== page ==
Why culture is key

by Insurance Business 07 Oct 2017

Why culture is key

Jay Brown

Insurance agencies have seen the impact of organizational changes on corporate culture become more pronounced due to the current merger and acquisition frenzy. For agency owners who have built their businesses and brands on a solid reputation for customer and employee loyalty, unexpected cultural shifts are a major concern.

Several studies show that corporate culture is the most powerful influencer of financial success for businesses. According to the Society of Human Resource Management, 50% of all mergers fail because of cultural incompatibility. A 2014 paper published by the Harvard Law School Forum on Corporate and Financial Regulation found that “high levels of perceived integrity are positively correlated with good outcomes in terms of higher productivity, profitability, better industrial relations and higher level of attractiveness to prospective job applicants.”

Even in today’s technology- and analytics-driven insurance sales environment, a positive corporate culture can be a huge competitive advantage. Savvy brokerages are developing formal strategies to engage and motivate producers – the engine that keeps the organization running – as part of acquisition integration planning. These companies realize that cultivating a positive culture for producers is a key tenet of an acquisition strategy.

One producer of an acquired firm noted recently that he previously came from an environment where people worked on their own in silos. Following the acquisition of his firm five years ago, he has assumed a new role where teamwork is encouraged, a change in environment that he attributes to writing $1.8 million in new business.

A common concern among acquired producers is that new owners frequently hand down rigid objectives from the corporate level without providing adequate resources to help them meet those goals. This can hurt morale and ultimately productivity. Therefore, it’s critical to engage the acquired agency’s producers fully from the start, giving them the tools needed to meet expectations. A major part of building a successful culture involves training and empowering producers with the resources they need to explain solutions in terms that are easy to understand and demonstrate a positive economic impact for their clients.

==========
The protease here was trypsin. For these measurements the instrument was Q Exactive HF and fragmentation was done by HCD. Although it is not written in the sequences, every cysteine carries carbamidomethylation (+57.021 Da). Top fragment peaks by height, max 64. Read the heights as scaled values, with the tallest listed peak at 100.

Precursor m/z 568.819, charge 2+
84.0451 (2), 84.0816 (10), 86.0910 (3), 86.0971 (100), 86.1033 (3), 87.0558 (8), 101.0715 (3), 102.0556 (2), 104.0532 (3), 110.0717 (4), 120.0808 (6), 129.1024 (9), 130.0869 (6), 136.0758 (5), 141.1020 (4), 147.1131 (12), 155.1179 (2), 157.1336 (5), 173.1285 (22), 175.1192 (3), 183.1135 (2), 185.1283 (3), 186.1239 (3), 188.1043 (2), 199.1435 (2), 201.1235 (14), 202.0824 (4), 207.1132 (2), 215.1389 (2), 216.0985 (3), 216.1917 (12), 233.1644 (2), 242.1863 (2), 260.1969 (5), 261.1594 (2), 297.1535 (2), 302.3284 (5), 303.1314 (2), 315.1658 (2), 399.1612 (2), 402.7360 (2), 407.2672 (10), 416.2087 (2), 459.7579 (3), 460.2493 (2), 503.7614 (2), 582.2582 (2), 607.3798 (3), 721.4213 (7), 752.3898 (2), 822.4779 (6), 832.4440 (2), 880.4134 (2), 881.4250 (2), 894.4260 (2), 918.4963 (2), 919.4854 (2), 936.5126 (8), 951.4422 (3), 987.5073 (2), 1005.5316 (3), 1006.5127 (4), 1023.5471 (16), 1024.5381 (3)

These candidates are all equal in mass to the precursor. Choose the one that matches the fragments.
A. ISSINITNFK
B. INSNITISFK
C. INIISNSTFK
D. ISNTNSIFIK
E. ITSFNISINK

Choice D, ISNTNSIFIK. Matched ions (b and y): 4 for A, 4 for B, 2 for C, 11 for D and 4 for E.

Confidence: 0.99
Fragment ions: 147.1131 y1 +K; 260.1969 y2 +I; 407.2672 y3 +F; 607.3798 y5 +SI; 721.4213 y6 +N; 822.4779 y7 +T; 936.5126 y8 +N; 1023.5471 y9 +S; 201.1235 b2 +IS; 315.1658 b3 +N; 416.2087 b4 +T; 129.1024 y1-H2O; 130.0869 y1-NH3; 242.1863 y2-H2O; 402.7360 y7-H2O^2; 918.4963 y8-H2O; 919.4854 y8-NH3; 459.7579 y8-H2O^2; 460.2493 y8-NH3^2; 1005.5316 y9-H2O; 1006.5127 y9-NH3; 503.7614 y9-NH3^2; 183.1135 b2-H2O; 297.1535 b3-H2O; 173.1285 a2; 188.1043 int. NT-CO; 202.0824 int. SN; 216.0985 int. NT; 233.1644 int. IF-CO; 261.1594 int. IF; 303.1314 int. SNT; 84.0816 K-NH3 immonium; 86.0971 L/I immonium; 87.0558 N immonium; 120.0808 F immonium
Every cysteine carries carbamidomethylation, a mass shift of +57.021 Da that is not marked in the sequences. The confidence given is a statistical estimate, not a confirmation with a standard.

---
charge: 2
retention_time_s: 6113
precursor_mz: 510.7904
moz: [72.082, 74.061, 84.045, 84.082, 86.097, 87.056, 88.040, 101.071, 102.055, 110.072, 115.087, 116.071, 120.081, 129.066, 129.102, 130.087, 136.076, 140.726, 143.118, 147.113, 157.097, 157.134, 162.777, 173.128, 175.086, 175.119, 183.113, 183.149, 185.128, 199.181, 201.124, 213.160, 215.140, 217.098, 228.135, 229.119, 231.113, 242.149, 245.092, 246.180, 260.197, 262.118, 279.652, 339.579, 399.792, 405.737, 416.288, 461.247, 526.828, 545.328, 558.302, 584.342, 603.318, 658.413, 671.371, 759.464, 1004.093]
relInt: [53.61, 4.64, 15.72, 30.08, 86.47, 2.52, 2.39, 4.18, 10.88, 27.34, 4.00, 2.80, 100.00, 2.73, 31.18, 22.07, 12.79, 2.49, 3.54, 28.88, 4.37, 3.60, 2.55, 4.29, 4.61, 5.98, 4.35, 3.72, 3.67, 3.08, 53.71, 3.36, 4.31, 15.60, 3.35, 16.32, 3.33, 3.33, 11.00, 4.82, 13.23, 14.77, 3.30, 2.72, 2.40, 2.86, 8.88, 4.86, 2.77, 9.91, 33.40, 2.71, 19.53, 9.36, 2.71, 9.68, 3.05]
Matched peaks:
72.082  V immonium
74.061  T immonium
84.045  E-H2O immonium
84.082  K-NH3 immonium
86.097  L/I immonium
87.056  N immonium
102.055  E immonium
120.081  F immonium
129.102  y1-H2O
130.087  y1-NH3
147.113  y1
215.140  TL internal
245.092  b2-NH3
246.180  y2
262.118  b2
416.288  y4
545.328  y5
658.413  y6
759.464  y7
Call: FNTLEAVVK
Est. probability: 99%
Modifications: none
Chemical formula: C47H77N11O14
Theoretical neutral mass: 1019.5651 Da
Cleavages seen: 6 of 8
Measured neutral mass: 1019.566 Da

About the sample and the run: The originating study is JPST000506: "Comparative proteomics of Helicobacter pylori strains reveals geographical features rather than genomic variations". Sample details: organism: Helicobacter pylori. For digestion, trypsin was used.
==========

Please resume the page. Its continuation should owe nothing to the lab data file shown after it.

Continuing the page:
Firms that implement formalized training are able to help both new and seasoned producers refi ne their sales tactics and other processes to generate prospect activity without cold calls. For example, after attending a training session at USI Insurance Services, 40% of new producer hires achieved $100,000 of annual new business within the first 36 months.

Increasing numbers of brokerages are also offering programs to help their employees thrive. These include financial assistance to employees experiencing financial hardship, providing college scholarships to children of employees, implementing recognition programs, establishing wellness initiatives and launching corporate social responsibility [CSR] campaigns where employees are encouraged to invest their time and resources in local community service.

A CSR campaign can greatly improve employee morale following a recent acquisition, cultivating camaraderie around a common cause. Millennials in particular are hyper-aware of social and environmental issues, and prefer to work with businesses that give back to their communities. Brokerages are also encouraged to reward producers for early successes. One example is a plan where a producer who generates $150,000 of new business commission can effectively earn 60% of their total production as compensation through the combination of stock and new business bonuses. Giving producers an opportunity to go on a bucket-list trip to an exotic destination is also a great motivation tool that can be financially rewarding to the company in the long run.

As mergers and acquisitions continue at a record pace in the insurance industry, it’s important to remember that, for brokers, this is first and foremost a people business. Following any acquisition – whether large or small – being able to integrate cultures successfully requires management to communicate their vision for success upfront, identify any cultural differences immediately and then work together to bridge any gaps that might exist. Doing so will result in a staff that is more motivated, productive and innovative.